Every one of Trump's public critics, like Arizona Senator Jeff Flake, share an important characteristic. They are no longer running for office. Barbara Perry is the director of the center for presidential studies at the University of Virginia's Miller Center. She says Trump and his former political adviser Steve Bannon have created a new party line.

BARBARA PERRY: They have cowed the party regulars. They've cowed the party traditionalists. We have seen it already with the Jeff Flakes in the party who are having to step aside and actually step out of politics. And if that happens - if people who oppose him leave the party, that will be a success for him.

LIASSON: Trump has broken the mold in other ways. He often rejects the traditional role of the president as pastor in chief, consoling the nation in times of tragedy. Instead of seeing his role as a unifier, Trump has been divisive and partisan, blaming Puerto Ricans after Hurricane Maria and New York Senator Chuck Schumer after the recent terrorist attack in Manhattan. And he's ignored the traditional boundaries between the chief executive and the Justice Department, repeatedly calling on the FBI, an agency that's supposed to be independent, to go after his political enemies.

William Inboden, who teaches at the LBJ School of Public Affairs at the University of Texas, says that as the legislator in chief, Trump has also departed from past presidential tradition, subcontracting his agenda to his party leaders in Congress. Perhaps as a result of his indifference to the details of policy, says in Inboden, Trump has yet to sign into law a single piece of significant legislation.

WILLIAM INBODEN: We talked to Republicans in Congress, and they have two concerns. One, sometimes he's not giving them any directions. Other times, he's giving them five different directions simultaneously.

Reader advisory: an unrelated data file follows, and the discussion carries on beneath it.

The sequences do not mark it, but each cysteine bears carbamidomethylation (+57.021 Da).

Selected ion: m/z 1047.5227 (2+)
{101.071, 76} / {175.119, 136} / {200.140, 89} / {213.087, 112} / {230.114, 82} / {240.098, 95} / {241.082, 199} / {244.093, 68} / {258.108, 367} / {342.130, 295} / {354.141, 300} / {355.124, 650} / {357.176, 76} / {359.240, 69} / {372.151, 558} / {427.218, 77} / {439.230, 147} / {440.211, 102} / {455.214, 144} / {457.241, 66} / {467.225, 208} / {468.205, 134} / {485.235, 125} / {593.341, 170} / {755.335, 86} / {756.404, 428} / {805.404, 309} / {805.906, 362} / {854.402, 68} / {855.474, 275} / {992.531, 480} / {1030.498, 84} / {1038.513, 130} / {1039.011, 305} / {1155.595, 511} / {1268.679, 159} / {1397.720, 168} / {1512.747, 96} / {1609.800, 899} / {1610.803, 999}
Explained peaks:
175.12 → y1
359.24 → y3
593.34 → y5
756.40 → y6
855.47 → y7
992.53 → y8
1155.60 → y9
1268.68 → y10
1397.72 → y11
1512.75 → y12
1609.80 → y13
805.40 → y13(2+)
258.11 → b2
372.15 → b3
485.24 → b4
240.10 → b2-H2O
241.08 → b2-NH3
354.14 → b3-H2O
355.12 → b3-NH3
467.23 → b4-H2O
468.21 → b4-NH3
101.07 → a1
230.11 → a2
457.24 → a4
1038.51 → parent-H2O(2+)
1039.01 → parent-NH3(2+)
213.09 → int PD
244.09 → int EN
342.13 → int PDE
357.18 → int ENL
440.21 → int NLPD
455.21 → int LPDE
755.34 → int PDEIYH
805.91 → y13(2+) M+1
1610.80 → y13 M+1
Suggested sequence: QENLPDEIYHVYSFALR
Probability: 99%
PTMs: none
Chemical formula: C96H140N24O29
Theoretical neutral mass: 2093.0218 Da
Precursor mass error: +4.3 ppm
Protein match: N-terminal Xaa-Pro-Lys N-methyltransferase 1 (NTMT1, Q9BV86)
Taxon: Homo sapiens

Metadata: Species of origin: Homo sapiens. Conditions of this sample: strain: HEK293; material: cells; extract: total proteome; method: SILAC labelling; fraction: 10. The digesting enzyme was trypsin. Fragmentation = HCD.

LIASSON: Historians have already begun to think about the post-Trump presidency. Inboden wonders whether the changes Trump has made to the office will outlive his tenure.

INBODEN: As we look at previous presidents who have weakened the authority of the presidency, Nixon did it through overreach and criminality. Carter weakened the presidency arguably through lack of competence. Bill Clinton weakened the president through some salacious behavior. But President Trump thus far seems to be weakening the presidency primarily through just neglect and indifference to the traditional roles of the presidency. And I do worry that whoever his successor is in four or eight years will inherit a diminished office.

LIASSON: Trump himself may not have been transformed by his time in the White House, but he has fulfilled his promise to bring big, disruptive change to Washington in the short term and maybe much longer. Mara Liasson, NPR News, Washington. Transcript provided by NPR, Copyright NPR.

Mara Liasson is a national political correspondent for NPR. Her reports can be heard regularly on NPR's award-winning newsmagazine programs Morning Edition and All Things Considered. Liasson provides extensive coverage of politics and policy from Washington, DC — focusing on the White House and Congress — and also reports on political trends beyond the Beltway.